Introduction: Self-contained Rover Tracks

About: I'm a boyfriend, father, software developer and maker, grown up in Argentina and currently living in Toronto, Canada.

This is a self-contained 3D printable rover track that can be reused on your projects.

Many times I designed and downloaded already designed rovers to be 3D printed. Usually there is no isolation between the rover tracks and the rest of the body.

This leads to the need to redesign everything on any new rover you make. The idea here is to isolate the tracks of my rovers, and create something that can be reused on many tracked robots, so you just think in the body, not the wheels.

I thought about adding also the motor controller, so you can just remove that element from your body and use that space for something else. Though it's not really needed to put the controller there if you what to use another type, or just want to place it with the rest of your electronics.

Also, as the motor controller supports two motors, you could place it in one of the tracks, and just send the power cables to the second motor. I'll show that later with pictures, so you know how to do that.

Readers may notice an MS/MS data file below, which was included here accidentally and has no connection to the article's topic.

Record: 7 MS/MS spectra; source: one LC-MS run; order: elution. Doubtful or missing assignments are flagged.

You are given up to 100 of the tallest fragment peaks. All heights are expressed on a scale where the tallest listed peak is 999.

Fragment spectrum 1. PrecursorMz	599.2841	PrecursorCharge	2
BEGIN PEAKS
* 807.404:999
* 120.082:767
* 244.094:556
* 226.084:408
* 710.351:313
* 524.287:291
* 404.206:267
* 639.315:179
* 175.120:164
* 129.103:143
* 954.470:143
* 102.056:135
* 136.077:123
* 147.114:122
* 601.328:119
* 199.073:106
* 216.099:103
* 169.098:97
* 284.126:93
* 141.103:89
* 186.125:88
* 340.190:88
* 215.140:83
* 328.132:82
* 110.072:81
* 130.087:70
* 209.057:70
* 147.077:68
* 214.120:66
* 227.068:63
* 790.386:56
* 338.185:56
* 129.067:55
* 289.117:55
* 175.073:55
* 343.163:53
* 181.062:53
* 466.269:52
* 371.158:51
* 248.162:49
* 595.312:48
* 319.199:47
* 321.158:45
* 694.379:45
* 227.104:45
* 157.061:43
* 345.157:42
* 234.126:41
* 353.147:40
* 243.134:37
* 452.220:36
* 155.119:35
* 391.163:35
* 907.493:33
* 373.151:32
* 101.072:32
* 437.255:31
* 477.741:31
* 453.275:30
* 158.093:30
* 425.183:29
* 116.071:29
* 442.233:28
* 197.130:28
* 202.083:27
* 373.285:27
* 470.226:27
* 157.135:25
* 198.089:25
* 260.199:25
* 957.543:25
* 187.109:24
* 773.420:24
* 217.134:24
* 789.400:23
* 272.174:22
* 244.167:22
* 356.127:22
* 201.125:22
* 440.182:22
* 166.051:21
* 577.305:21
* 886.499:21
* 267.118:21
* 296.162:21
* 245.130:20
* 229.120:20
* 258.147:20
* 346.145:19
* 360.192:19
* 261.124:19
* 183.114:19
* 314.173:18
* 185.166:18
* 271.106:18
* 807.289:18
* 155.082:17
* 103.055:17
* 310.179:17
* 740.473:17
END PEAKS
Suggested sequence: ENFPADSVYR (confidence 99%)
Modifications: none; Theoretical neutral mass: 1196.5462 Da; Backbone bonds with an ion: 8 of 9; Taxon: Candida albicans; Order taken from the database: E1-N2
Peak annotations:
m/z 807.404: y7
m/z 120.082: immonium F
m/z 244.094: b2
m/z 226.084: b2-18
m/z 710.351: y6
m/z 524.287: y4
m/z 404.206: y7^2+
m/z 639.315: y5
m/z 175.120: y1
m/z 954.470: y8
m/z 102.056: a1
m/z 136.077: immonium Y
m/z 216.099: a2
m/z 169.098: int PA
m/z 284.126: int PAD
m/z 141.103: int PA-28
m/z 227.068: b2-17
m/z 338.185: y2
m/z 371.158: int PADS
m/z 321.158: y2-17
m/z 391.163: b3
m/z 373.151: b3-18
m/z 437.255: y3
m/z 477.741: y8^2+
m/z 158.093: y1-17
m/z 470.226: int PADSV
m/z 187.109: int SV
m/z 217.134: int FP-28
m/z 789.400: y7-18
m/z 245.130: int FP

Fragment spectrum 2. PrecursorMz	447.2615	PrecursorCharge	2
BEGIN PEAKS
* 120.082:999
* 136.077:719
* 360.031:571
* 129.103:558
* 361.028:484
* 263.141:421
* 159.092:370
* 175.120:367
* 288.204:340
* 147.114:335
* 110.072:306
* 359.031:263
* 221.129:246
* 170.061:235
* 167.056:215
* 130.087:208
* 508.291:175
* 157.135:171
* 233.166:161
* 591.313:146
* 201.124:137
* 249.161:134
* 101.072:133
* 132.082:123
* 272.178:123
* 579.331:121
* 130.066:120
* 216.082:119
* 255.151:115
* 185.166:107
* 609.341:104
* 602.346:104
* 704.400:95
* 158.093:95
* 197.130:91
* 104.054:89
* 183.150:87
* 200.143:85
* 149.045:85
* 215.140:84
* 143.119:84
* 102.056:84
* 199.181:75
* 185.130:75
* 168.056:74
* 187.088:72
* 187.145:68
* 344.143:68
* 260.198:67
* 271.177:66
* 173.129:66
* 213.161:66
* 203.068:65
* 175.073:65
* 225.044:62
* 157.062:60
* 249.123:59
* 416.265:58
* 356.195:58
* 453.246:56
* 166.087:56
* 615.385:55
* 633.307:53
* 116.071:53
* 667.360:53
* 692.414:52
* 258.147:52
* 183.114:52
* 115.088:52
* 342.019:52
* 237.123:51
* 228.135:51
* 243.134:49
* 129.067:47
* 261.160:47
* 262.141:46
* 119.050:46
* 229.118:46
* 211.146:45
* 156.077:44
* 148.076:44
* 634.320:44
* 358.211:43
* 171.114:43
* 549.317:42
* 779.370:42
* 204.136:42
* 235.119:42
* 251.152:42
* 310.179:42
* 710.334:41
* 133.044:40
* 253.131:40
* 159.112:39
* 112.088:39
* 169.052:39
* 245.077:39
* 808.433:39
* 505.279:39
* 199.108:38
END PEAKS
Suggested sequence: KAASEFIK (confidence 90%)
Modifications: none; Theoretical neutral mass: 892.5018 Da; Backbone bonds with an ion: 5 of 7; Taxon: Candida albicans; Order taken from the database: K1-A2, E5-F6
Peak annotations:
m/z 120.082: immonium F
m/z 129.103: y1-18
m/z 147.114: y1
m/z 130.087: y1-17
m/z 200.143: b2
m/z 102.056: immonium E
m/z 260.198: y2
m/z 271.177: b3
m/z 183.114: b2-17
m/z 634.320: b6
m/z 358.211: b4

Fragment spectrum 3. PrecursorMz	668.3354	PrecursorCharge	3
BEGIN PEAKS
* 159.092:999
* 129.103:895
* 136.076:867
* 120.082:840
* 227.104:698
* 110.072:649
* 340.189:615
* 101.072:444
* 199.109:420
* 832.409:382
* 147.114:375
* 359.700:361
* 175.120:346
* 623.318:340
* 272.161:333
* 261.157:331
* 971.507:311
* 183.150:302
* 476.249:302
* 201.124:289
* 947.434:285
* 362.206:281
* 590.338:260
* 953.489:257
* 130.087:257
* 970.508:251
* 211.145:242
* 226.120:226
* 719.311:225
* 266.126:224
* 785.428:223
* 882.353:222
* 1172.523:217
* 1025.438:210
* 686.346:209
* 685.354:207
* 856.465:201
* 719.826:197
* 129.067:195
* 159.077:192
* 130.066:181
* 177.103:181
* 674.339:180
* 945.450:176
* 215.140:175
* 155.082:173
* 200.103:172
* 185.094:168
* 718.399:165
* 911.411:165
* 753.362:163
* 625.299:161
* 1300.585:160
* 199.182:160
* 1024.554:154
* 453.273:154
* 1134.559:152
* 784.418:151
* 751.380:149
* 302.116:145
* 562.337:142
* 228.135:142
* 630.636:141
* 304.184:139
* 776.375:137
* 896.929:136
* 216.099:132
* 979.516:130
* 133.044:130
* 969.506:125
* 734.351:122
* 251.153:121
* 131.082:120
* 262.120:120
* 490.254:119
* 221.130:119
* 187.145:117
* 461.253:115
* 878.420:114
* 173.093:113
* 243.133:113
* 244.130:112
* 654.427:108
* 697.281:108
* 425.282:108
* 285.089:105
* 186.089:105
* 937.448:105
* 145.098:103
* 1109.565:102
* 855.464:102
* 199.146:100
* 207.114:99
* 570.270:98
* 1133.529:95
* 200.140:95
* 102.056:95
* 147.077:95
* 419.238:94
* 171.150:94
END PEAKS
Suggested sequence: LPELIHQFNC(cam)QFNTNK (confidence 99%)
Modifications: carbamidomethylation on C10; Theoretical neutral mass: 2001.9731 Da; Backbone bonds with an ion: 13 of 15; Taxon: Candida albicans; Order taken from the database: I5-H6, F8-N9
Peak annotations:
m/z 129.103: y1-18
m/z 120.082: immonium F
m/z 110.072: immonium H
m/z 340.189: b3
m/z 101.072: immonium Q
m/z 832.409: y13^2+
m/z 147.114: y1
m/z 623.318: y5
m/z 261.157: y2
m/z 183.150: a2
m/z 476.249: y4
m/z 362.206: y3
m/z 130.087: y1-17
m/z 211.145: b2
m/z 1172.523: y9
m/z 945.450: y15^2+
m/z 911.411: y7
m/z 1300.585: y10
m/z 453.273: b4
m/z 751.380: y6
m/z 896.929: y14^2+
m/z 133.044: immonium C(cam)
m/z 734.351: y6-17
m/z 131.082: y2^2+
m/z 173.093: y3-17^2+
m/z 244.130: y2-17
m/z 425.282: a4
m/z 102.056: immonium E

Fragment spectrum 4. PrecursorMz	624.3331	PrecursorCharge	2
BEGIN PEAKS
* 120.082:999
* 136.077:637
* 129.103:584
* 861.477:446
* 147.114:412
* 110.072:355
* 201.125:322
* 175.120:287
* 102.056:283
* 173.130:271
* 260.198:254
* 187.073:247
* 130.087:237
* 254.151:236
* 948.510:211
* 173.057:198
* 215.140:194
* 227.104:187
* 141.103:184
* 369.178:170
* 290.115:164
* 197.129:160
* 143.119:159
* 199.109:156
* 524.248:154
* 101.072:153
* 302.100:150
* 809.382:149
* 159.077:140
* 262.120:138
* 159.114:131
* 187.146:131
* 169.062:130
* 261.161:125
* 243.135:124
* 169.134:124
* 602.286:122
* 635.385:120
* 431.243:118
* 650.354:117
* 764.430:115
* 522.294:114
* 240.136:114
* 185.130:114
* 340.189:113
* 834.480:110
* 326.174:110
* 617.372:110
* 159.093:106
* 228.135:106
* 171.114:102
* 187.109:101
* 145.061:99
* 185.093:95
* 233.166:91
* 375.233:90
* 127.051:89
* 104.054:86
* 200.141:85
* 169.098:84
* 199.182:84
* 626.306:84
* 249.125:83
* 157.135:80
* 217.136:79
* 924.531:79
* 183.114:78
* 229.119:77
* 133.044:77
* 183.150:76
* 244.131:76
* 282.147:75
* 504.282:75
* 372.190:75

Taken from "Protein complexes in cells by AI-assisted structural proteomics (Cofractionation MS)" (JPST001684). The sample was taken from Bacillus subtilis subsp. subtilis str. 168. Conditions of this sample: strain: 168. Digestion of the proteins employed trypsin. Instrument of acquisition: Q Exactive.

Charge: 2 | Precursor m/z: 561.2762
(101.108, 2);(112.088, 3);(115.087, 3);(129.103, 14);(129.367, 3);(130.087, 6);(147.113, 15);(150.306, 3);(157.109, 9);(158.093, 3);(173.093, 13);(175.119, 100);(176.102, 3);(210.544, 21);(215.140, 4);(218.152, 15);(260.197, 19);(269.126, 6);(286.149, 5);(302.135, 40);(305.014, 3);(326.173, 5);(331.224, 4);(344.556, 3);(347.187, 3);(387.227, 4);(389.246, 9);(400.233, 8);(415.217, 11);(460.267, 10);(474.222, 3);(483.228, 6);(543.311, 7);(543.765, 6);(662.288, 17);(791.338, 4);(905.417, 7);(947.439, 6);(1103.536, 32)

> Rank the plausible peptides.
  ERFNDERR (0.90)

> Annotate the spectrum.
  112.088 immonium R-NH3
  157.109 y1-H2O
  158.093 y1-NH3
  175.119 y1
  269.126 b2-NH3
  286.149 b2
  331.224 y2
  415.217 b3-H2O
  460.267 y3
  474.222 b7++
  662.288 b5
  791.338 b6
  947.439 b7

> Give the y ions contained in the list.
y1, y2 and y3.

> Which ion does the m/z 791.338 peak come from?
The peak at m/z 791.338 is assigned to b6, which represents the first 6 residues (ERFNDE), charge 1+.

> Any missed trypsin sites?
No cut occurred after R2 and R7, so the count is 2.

The main page for this project is in here my blog, were I'll be updating and linking related projects that use this thing Post-Printing

Step 1: Materials

For each track you will need the following parts

  • 1 Yellow DC Gear Motor (like this one)
  • 1 mini DC motor controller(like this)
  • Some M3 wood screws (get them here) (I find them to work perfect with 3D printed stuff. I used 10 mm ones here, but I'd recommend getting a bunch of measures, because you'll use them for sure)

Step 2: 3d Printing

The design can be found in its thingiverse page

Step 3: Assembly Recomendations

  • When printing the driver wheels, I would recommend to place the motor axis into the wheels hole while it is still hot. The objective is to make it fit tight without needing further work.
  • As this fits as a left or right track for a robot, there is no real left or right for this mount. That is why I named each side with A and B. Keep this naming to understand on which side of the assembly each par goes. If it has an A in the name, then it goes on the same side as the rest of the A parts, same for B.
  • Check at the list of images uploaded to this thing to get an idea of where does each part should fit
  • To link the tracks use a peace of 1.75 filament. If you leave about half millimeter extra on each side, you can melt that extra with a soldering iron, so you get a nice finish.
Epilog Challenge 9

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Epilog Challenge 9